Callahan is good in the corners and uses his big frame to clear the crease effectively. Unfortunately, poor foot speed and occasional lapses in judgment on the defensive end have resulted in frustration and negative results this season. Purely a defensive defenseman, Callahan’s play should improve as he adjusts to the speed and skill of AHL play.
Matthew Spiller – There’s no doubt Matthew Spiller benefited from his play with the Phoenix Coyotes last season and the on-ice results have been evident this year. The 22-year-old has easily been the Grizzlies most reliable defenseman, demonstrating consistent play and a dominant physical presence.
You will never see Spiller jump up into a rush, but he moves the puck well and makes good decisions from his own end. He possesses a healthy mean streak and it’s nearly impossible for an oncoming forward to try to slip past him along the boards. Spiller is very smart and uses his long reach to his advantage when tying up opposing forwards and clearing the puck.
If there is one downside to Spiller’s game it’s that he’s prone to undisciplined or retaliatory penalties at times. Despite this he has been a leader on the Utah blue line and there’s no reason to think that he won’t have a job in the NHL when play resumes.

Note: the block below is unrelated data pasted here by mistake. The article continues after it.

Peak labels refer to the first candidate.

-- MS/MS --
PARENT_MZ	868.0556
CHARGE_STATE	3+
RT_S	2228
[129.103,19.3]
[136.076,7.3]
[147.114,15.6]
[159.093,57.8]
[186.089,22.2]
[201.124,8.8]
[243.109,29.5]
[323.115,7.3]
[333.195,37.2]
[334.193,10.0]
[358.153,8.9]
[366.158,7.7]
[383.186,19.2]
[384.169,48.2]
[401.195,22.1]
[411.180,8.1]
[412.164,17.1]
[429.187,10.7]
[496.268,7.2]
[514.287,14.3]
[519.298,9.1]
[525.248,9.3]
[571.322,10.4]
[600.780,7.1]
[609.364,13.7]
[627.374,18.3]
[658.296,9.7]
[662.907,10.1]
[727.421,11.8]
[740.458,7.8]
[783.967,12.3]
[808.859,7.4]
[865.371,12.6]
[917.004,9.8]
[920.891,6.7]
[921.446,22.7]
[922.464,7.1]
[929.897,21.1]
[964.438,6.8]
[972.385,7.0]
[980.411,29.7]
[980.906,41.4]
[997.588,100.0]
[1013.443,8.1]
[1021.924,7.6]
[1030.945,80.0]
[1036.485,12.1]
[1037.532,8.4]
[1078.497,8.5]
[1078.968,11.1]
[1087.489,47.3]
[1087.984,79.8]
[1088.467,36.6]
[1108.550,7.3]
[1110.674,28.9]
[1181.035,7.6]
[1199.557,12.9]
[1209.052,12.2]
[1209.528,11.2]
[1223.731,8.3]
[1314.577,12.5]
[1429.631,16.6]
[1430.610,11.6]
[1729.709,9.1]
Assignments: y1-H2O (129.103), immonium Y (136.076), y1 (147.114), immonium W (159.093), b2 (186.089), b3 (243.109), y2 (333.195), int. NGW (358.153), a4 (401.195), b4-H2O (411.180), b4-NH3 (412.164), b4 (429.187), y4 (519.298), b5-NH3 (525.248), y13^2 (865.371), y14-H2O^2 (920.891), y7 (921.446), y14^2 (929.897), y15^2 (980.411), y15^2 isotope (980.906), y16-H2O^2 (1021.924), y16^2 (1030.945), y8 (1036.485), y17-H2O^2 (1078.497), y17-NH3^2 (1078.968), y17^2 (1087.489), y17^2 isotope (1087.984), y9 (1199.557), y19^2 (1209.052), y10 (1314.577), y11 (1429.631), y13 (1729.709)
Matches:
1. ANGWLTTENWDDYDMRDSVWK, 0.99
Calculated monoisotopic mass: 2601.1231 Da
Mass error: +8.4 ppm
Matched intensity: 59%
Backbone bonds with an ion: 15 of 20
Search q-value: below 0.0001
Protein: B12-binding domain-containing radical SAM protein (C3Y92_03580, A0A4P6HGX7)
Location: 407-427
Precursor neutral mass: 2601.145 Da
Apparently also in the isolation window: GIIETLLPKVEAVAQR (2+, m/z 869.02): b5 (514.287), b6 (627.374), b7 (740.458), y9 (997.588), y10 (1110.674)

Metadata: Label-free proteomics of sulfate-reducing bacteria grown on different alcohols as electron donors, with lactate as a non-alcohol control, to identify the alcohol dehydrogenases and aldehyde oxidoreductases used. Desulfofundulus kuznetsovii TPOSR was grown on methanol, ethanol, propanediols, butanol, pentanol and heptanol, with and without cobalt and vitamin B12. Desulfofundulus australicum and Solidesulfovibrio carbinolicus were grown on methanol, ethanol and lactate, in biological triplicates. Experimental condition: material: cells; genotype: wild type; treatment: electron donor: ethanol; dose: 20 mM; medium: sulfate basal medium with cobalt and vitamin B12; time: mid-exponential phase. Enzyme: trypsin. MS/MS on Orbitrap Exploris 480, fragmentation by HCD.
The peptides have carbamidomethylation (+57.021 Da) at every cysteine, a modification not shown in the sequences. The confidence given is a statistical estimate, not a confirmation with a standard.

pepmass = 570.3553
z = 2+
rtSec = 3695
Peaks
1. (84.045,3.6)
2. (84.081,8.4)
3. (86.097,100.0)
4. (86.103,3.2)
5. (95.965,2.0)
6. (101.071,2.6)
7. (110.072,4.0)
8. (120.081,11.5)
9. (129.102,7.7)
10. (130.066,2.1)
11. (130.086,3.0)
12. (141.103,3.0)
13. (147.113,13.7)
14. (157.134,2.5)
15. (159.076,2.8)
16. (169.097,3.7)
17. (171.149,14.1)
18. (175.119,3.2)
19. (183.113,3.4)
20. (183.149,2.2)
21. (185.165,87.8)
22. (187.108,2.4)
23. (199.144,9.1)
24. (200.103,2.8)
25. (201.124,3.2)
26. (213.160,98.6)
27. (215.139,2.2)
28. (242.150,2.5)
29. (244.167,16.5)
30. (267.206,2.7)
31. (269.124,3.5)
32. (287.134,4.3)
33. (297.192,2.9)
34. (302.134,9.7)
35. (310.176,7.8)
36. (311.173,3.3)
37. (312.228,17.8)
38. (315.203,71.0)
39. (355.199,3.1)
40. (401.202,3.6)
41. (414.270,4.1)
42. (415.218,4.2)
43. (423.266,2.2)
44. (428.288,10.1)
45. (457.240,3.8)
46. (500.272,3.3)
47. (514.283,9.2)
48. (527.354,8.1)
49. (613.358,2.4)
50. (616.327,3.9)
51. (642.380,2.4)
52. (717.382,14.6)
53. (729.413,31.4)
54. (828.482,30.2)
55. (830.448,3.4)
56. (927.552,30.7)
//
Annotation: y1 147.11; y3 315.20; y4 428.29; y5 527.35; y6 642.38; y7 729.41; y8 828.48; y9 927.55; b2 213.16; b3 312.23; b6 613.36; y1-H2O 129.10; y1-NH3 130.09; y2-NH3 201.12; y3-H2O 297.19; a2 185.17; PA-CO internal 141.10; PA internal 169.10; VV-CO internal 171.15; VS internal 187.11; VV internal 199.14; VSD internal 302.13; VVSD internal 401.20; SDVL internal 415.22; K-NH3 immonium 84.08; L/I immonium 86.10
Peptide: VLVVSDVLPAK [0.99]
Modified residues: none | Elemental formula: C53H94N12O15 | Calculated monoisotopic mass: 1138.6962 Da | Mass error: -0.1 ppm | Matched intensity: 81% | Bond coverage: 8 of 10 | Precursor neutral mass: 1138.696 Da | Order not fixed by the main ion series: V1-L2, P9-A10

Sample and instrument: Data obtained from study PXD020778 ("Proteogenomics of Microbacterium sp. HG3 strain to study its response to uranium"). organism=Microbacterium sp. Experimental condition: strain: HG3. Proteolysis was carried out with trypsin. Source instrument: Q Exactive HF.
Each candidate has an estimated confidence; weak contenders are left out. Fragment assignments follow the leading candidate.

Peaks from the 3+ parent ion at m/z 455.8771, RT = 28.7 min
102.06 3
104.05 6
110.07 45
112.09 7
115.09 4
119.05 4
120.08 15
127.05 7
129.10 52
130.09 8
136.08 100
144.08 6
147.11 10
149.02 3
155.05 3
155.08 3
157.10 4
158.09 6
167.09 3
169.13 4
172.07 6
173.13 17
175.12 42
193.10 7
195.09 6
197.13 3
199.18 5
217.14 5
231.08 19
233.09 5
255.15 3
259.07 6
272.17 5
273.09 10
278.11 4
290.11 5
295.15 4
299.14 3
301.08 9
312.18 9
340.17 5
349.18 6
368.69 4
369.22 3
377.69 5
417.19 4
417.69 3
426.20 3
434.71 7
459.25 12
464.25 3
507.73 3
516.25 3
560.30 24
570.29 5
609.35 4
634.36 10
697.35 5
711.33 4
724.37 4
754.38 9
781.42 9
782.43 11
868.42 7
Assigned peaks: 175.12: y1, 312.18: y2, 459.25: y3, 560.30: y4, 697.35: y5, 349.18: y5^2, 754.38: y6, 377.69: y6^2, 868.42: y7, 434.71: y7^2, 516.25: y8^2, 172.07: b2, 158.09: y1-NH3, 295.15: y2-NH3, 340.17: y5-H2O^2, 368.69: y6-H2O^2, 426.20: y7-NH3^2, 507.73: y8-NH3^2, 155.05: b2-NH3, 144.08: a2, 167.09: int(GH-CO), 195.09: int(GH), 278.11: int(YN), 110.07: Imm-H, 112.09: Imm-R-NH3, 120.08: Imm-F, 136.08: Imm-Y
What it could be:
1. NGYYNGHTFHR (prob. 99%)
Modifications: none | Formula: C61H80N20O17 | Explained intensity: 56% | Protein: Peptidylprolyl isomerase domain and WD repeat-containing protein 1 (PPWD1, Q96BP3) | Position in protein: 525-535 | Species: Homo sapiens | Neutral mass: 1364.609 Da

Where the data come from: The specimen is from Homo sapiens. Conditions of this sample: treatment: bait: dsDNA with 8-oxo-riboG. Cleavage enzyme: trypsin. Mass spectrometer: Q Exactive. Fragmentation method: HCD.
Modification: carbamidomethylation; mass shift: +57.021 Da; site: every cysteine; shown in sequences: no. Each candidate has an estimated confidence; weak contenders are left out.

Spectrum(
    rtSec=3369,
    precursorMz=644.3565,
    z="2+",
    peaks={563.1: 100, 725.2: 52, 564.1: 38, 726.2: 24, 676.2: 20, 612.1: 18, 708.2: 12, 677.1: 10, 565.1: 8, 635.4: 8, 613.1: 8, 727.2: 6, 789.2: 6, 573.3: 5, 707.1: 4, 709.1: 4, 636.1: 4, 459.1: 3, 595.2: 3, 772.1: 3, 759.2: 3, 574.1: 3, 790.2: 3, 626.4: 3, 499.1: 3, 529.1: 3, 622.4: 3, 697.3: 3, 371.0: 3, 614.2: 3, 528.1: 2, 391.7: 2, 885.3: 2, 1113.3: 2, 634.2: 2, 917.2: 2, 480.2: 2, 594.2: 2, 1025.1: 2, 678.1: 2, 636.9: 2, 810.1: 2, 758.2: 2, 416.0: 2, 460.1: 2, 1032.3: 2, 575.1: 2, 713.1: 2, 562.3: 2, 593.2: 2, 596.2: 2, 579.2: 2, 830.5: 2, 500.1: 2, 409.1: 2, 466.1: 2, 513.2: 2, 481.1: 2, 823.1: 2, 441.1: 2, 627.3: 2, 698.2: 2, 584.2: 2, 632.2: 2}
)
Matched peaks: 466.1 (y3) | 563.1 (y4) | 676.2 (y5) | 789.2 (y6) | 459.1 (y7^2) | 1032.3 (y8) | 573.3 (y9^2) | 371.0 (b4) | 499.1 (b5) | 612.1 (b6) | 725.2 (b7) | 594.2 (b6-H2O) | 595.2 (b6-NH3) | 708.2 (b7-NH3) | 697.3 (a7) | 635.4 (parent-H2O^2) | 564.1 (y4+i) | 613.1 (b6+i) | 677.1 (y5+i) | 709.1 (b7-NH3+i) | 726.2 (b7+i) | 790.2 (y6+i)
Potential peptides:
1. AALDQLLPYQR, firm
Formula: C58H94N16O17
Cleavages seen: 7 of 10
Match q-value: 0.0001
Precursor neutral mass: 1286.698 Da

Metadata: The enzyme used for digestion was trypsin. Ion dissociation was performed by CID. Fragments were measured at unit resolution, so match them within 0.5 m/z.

Dustin Wood – If the mark of a good defensive defenseman is going unnoticed, then Dustin Wood is a great one. Spending the majority of the season on Utah’s third defensive tandem with rotating defensive partners, Wood has had a decent season.
The 23-year-old has seen some time on the penalty kill and he brings a consistent work ethic to the rink every night. Wood’s plus/minus of -17 is right around the middle of the pack on the struggling club. Although not large for a defenseman at 6’1, he works hard along the boards and stays out of the penalty box.
Randall Gelech – Some of Utah’s most surprising play this season has come from rookie forward Randall Gelech. The 21-year-old lined up at center during his years with the Kelowna Rockets of the WHL but head coach Pat Conacher has moved him to the wing this season and the results have been good. Despite a regular shift on the Grizzlies checking line and a lack of power play minutes he currently leads the team with 11 goals.
Gelech is arguably the hardest working player on the Grizzlies squad and he’s been a fixture on the penalty-killing unit all season. He possesses great hands around the net and he’s developed good chemistry with veteran winger Erik Westrum. At 6’3, Gelech has a nice physical side to his game and he’s one of the Utah’s strongest forecheckers.
He finishes his checks, never takes a shift off, and chips in the occasional goal. What more could you ask for from a rookie checking-line winger? Drafted in the seventh round of the 2003 Entry Draft, Gelech has seen his stock rise this season. He’s sound defensively and his offensive numbers should improve as he gets more comfortable with the professional game.